Investigating the Nuclear Brink

No one can stop Donald Trump from ordering a pre-emptive nuclear strike. “Under the current nuclear strike protocol,” writes Bruce Blair, President Trump “can consult any and all — or none — of his national security advisers, and no one can legally countermand his order. If he gave the green light using his nuclear codes, a launch order the length of a tweet would be transmitted and carried out within a few minutes… There would be no recalling missiles fired from silos and submarines.”


For the first time in 41 years, U.S. lawmakers held a hearing investigating that authority.


The Republican Chairman of the Senate Foreign Relations Committee Senator Bob Corker convened the hearing today. It’s the first hearing on nuclear launch authority in more than four decades, according to the Congressional Research Service. The committee heard from a retired head of Strategic Command; a former acting deputy secretary of defense for policy, and a professor at Duke University.


"A number of members both on and off our committee have raised questions about the authorities of the legislative and executive branches with respect to war making, the use of nuclear weapons, and conducting foreign policy overall," said Sen. Corker in a statement last week. "This continues a series of hearings to examine those issues and will be the first time since 1976 that this committee or our House counterparts have looked specifically at the authority and process for using U.S. nuclear weapons. This discussion is long overdue, and we look forward to examining this critical issue.”


“We are concerned,” said Senator Chris Murphy during the hearing, “that the President of the United States is so unstable, is so volatile, has a decisionmaking process that is so quixotic that he might order a nuclear weapons strike that is wildly out of step with U.S. national security interests.  So let’s just recognize the exceptional nature of this moment and the discussion that we’re having today.”


As then-Vice President Dick Cheney said in 2008, the president “could launch a kind of devastating attack the world's never seen. He doesn't have to check with anybody. He doesn't have to call the Congress. He doesn't have to check with the courts." As Richard Nixon told reporters in his darkest hours as president, threatened by impeachment and drinking heavily, “I can go into my office and pick up the telephone, and in 25 minutes 70 million people will be dead.”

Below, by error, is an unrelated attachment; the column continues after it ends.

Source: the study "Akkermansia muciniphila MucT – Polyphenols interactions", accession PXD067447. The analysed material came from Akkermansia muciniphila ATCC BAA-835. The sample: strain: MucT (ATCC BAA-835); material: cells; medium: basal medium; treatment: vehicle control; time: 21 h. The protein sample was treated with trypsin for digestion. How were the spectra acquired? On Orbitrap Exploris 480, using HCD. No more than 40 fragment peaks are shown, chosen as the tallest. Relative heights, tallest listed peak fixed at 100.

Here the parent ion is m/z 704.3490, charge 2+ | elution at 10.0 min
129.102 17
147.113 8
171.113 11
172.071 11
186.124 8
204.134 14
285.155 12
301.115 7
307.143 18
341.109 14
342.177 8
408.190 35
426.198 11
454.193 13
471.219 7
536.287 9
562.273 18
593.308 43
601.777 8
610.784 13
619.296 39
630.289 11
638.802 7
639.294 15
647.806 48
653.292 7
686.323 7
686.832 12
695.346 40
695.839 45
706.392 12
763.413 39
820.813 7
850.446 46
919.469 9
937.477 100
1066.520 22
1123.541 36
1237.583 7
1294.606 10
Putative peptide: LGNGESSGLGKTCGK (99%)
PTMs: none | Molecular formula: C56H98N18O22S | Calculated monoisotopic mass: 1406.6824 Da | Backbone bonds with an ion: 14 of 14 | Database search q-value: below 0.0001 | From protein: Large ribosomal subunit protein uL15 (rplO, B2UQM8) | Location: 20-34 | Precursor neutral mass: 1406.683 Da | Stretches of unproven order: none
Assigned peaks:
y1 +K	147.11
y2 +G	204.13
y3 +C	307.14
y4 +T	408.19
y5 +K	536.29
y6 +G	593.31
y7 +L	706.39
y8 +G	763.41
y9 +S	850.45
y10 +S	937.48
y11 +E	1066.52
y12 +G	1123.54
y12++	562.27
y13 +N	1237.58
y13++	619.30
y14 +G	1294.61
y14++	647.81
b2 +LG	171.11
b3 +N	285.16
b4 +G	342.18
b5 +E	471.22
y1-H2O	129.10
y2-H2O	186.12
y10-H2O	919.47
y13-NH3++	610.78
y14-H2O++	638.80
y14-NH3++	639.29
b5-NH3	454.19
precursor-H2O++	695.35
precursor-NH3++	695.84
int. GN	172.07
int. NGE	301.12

Senator Ed Markey, who has cosponsored a bill to restrict the president’s ability to launch nuclear weapons, pointed out during the hearing that “There may be plans in place, right now, at the White House, to launch a preemptive war with North Korea using nuclear weapons — without consulting Congress. No one human being should ever have the power.”


In the Cold War, speed was seen as essential to the nuclear launch equation: if the Soviets had launched missiles headed towards the U.S. mainland, the president needed to be able to launch a counter-strike quickly and efficiently. U.S. nuclear launch policy was not designed for debate or circumspection, but for speed: Soviet missiles could reach the U.S. in half an hour. A president could consult with his National Security Advisor, Secretary of Defense, or other aides -- but he doesn’t need to. He can communicate his decision to military commanders through the nuclear football in a matter of minutes. “The whole point of U.S. nuclear weapons control,” writes Alex Wellerstein, “is to make sure that the president — and only the president — can use them if and whenever he decides to do so.”


No other nuclear power has launch authority so concentrated on one person. While legislation has been proposed in Congress to curtail that authority, more action is needed to ensure that no single person has the ability to end all life on earth. Alexandra Bell, Senior Policy Director at the Center for Arms Control & Non-Proliferation, argued that the conversation must continue: “Today's SFRC hearing was the start of what should be a larger conversation about US nuclear policy. Unfortunate that the witnesses generally avoided the orange elephant in the room-the fact that our nuclear command structure didn't account for a President like Trump.”


One moment encapsulated the surreal nature of the hearing. Senator Ron Johnson was quizzing retired General Robert Kehler on why he said the military could question the president’s order to launch a nuclear weapon. Kehler assured the senator that senior commanders could refuse an order they thought was illegal. “And then what happens?” asked Senator Johnson. “I don’t know exactly,” chuckled Gen. Kehler. The room went silent.


--Rose Blanchard is a research assistant at Ploughshares Fund.


More resources:

--“Time to Restrict the President’s Power to Wage Nuclear War” by Jeffrey Bader and Jonathan D. Pollack for The New York Times, September 12, 2017 here.

--“Trump has ‘unchecked authoirity’ to order a nuclear attack” by Martin Finucane for The Boston Globe, August 8, 2017 here.

--“To Launch a Nuclear Strike, Donald Trump Would Follow These Steps” by Dave Merrill, Nafeesa Syeed and Brittany Harris for Bloomberg Politics, January 20, 2017 here.

--“Presidents have too much power over U.S. nukes. Especially President Trump” by Bruce Blair for The Washington Post, August 18, 2017 here.

--“Whose Finger Is on the Button? Nuclear Launch Authority in the United States and Other Nations” by Eryn MacDonald for Union of Concerned Scientists, 2017 here.

--“Can Anyone Stop Trump From Launching Nuclear Weapons?” by David Corn for Mother Jones, August 23, 2017 here.

Edited by